PLANETARIUM, an astronomical ma ohine, contrived to represent the mo tions, orbits, &c. of the planets, as they really are in nature, or according to the Copernican system. A very remarkable machine of this sort was invented by Iluygens, which is still preserved amolg the curiosities of the University at Ley den. In this planetarium, the five pri mary planets perform their revolutions about the Sun, and the moon performs her revolution about the Earth, in the same time that they are really perform vd in the heavens. Also the orbits of the Moon and planets are represented with their true proportions, excentricity, po sition, and declination from the ecliptic, or orbit of the Earth. So that, by this machine, the situation of the planets, with the conjunctions, oppositions, &c. may be known, not only for the present time, but for any other time, either past or yet to come, as in a perpetual ephemeris. There was exhibited in London, 'viz, in the year 1791, a still much more com plete planetarium of this sort, called "a planetarium, or astronomical machine, which exhibits the most remarkable phe nomena, motions, and revolutions of the universe ; invented, and partly executed, by the celebrated NC Hahn, member of the academy of sciences at Erfurt ; but finished and completed by M. A. de My hos." This is a most stupendous and elaborate machine, consisting of the so lar system in general, with all the orbits and planets in their due proportions and positions ; as also the several particular planetary systems of such as have satel lites, as of the Earth, Jupiter, &c.; the whole kept, in continual motion by a chroncimeter, or grand eight-day clock ; by which all these systems are made per petually to perform all their motions ex actly as in nature, exhibiting at ali times the true and real motions, positions, as pects, phenomena, &c. of all the celestial bodies, even to the very diurnal rotation of the planets, and the unequal motions in their elliptic orbits. A description was published of this most superb ma. chine, and it was purchased and sent as one of the presents to the Emperor of China, in the embassy of Lord Macart nev.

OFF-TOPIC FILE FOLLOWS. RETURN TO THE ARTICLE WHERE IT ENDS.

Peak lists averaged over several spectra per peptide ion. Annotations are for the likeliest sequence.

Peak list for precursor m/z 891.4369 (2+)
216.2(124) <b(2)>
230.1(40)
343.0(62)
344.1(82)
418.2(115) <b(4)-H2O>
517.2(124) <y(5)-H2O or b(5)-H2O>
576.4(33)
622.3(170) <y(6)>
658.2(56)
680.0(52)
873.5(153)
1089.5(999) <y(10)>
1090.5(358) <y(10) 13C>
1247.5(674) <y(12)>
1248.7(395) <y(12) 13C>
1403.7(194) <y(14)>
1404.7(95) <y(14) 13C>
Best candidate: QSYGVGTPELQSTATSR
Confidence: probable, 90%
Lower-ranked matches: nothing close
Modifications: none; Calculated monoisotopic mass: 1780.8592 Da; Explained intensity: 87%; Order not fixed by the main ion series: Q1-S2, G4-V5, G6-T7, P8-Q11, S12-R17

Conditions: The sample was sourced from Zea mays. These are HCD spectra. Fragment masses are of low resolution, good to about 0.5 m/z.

We shall now give a description of one • cf these machines in common use.
k'ig, 1, Plate Planetarium, is an eleva tion of the mechanism of a planetarium ; and fig. 2, a plan of the same. A, (fig. 1,) is a ball of brass representing the sun, supported by a wire screwed to a bridge, b, fixed beneath the board, B B, which supports the whole instrument ; a is the section of an endless screw, which has a small handle on the end of its spin dle to turn it by • it gives motion to a worm-wheel, 60, by; teeth, the arbor of this wheel is a tibe, and goes over the central wire sustaining the Sun, to its upper end is fixed the frame, E E, coy taming the vvimeLwork, and carrying the Earth, ED , and Moon, The plan (fig. 2) is this frame of wheels, the upper plate of the frame being removed, d is the first wheel of sixty-four teeth, fixed fast to the central wire of the sun, and having 'no motion, it works with another of sixty four, on the same arbor, h h, with several others to be hereafter described ; it turns another, j; of sixty-four, on whose arbor, g, the Earth is fixed ; as d is fixed, and the next wheel, with its frame, E E, rolls round it, and is thereby turned upon its own axis ; the wheel, f, which is on the other side, will have no motion on its axis, and the axis of the Earth, fixed to it, will remain parallel to itself, while it des cribes an orbit round the Sun, by the mo tion of the frame, E E. The next wheel,
69, upon the arbor, h, turns a pinion, 14, of fourteen teeth, (not seen in the plan) by the intervention of a wheel, 64, which does not alter its velocity ; the arbor of the pinion is a tube, and fitted upon the central wire ; at its upper end it supports the planet, Mercury, V . The third wheel from the bottom, on the arbor, h, has for ty teeth, and by- the wheel, 56, communi cates motion to a small wheel of twenty four, which has the planet, Venus, , fix ed to its tubttlar arbor. The upper wheel of the arbor, h, has seventy-four teeth, and turns a pinion of six, on a tube, concen tric with g, and with it the moon. There is a small wheel of fourteen teeth between the wheel and pinion, but it does not alter the velocity : k, (fig. 1), is a thin brass ring seen edgeways, which has a wire die metrically across it, on which it turns a san axis, to set it at any given obliquity to the axis, g-, supporting the Eart'.', the wire is fixed into a short tube, which turns stiffly in a hole made in the upper plate of the frame, E E, and thus the circle can be 'turned round, while its plane continues oblique to the axis, g, this ring represents the plane of the Moon's orbit, and is en graved with the different phases of the Moon. The Moon is not fixed to the arm which turns it, but its stem slides up and down in a short tube fixed to the arm, and rests upon the ring, so as to de scribe a parallel plane to it. On the end of the frame, E E, a pillar is erected, to support a small semi-circular piece of brass, m, inclosing the Earth, and show ing the line of light and darkness. Nis a tube screwed last to the board, B B, by a flanch at the lower end ; it fits the out side of the tube of the wheel, 60, beneath the board, and thus steadies the whole frame as it turns round ; upon this tube long arms are fitted, carrying Mars, Ju piter, and the other superior but as there is no wheel-work to turn these, they are omitted in the plate. This instrument is defective in not having the diurnal motion of the Earth upon its axis shown, and the rotation of the Moon's there have been instruments de, which show all these motions, and those of the superior planets with their satellites ; but they are so complicated, that it would far exceed the limits of our plates to describe them.